Regulations follow Dubai’s recent changes, which is good news for those entering the market
Saudi Arabia has recently moved towards closer management and regulation of its booming real estate development industry. This has been done by creating a system of registration of developers and developments and a guarantee account regime. The added clarity and structure provided by the new system will likely give UK based developers and contractors greater confidence to involve themselves directly in developments in the Kingdom. Here’s how it works.
With an eye to some of the excesses and unsuccessful property developments seen in other GCC countries, Saudi is introducing laws and a regulatory committee to ensure that the major real estate boom underway has proper oversight and planning.
The first step was the publication on 9 March 2009 of the Council of Ministers Resolution No. 73 (the “resolution”). Interestingly, from the content of the resolution, it would appear that the Saudi Arabian authorities seem to a large extent to be working on a model of regulation similar to that developed during the past two years in Dubai.
Central to the resolution is the establishment of a committee to regulate real estate developers as well as their business practices (the “committee”). The committee will be made up of representatives from various governmental bodies, all of whom have a vested interest in the sector.
The committee will create a register of qualified real estate developers and require developers to make available financial records in order to ensure they are of good financial standing. A credit checking system will be introduced for developers, including a basic pass/fail system.
These regulated developers will in turn require a licence for each of their developments. This is a familiar system to anyone who has been involved in recent years in the real estate development sector in Dubai. In Dubai, the Dubai Land Department, through the establishment of the Real Estate Regulatory Agency, has imposed considerable quality and credit control verification with respect to those involved in the business of real estate development in the emirate. Key to the new regulatory regime in the kingdom is a prohibition on off-plan sales (of all types) without the permission of the committee. There are also restrictions on the timing of marketing and promotion of developments.
Further, the resolution looks to create a register for sale and purchase agreements between developers and purchasers. The main aims of the Saudi Arabian register are to prevent the same property being sold more than once and to give prospective secondary purchasers a history of the property from the entries on the register. In Dubai this system was introduced in 2008 in order to bring official recognition and order to the multitude of contracts which had been entered into between developers and off-plan purchasers.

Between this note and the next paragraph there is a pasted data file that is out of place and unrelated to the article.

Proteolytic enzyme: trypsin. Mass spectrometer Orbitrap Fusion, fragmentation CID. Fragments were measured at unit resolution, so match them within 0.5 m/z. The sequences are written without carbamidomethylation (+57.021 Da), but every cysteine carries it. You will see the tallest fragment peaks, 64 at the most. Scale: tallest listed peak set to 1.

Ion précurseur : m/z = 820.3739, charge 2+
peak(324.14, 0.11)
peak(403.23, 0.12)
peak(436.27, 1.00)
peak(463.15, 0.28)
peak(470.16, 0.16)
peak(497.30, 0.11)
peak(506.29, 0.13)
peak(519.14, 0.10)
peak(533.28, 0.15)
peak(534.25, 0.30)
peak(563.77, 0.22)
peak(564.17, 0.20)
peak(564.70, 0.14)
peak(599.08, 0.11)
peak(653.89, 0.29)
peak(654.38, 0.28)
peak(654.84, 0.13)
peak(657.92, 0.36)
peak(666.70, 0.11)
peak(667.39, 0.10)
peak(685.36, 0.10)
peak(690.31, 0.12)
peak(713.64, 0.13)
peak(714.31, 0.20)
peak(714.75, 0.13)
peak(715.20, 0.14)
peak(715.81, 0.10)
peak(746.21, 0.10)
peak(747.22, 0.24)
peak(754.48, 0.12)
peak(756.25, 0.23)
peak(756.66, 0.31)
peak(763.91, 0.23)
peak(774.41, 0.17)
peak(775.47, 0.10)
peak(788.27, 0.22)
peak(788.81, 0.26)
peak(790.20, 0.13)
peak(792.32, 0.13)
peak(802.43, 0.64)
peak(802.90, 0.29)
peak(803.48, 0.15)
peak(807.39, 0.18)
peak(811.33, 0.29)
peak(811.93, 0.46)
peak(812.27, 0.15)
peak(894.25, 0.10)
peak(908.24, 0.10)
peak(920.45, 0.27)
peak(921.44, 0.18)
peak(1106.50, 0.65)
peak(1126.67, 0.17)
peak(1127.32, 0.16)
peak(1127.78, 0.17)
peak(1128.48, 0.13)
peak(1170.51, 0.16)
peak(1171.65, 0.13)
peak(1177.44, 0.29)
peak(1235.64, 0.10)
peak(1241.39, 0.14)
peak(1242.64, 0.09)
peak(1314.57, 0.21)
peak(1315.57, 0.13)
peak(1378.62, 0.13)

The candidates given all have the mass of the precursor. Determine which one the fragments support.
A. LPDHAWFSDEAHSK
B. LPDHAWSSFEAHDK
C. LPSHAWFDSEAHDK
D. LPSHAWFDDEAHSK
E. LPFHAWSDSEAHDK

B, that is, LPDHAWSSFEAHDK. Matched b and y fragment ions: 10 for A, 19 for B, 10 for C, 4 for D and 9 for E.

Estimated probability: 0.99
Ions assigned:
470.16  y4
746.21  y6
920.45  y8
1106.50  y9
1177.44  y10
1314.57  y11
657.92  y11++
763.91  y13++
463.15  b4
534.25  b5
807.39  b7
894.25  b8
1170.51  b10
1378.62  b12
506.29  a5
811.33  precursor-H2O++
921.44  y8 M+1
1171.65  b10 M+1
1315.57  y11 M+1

Presumably the register will also provide security for a purchaser’s rights in the event of the bankruptcy of the developer, but this aspect is as yet not fully clear. In Dubai, this benefit of registration is becoming more and more important as the property market corrects itself.
Further, with the expected imminent introduction of a new mortgage law in Saudi Arabia, it is probable that purchasers will be able to register a mortgage over their interest in the register.
One of Dubai's legislative reforms was the introduction of a mandatory escrow/guarantee account system for off-plan sales in 2007. By ring-fencing monies paid in by purchasers to protect them from default by developers it was hoped to provide greater confidence to investors. In the resolution, the Saudi government aims to create a similar system.
The exact details are not yet clear (further legislation is expected to be passed governing the Saudi guarantee account regime at the end of 2009), however it is likely the procedures adopted will be similar to those in use in Dubai. If so, then the developer will be required to deposit into the guarantee account all development finance and off-plan sales receivables, and will then be able to request release of guarantee account monies for development costs on the achievement of proven development progress milestones. The developer will be able to obtain profit release from the guarantee account after further specified milestones are met.
This is an exciting time for the Saudi property market. A challenge for the kingdom's authorities is to learn from their neighbours' experience of rapid and extensive property development. With the introduction of the resolution and the widely anticipated mortgage law, it would appear they have made a good start.
Henry Cort is a partner and Andrew Thomson is a senior associate at Trowers & Hamlins, Dubai. Julien Sweeting is a senior associate at Feras Al Shawaf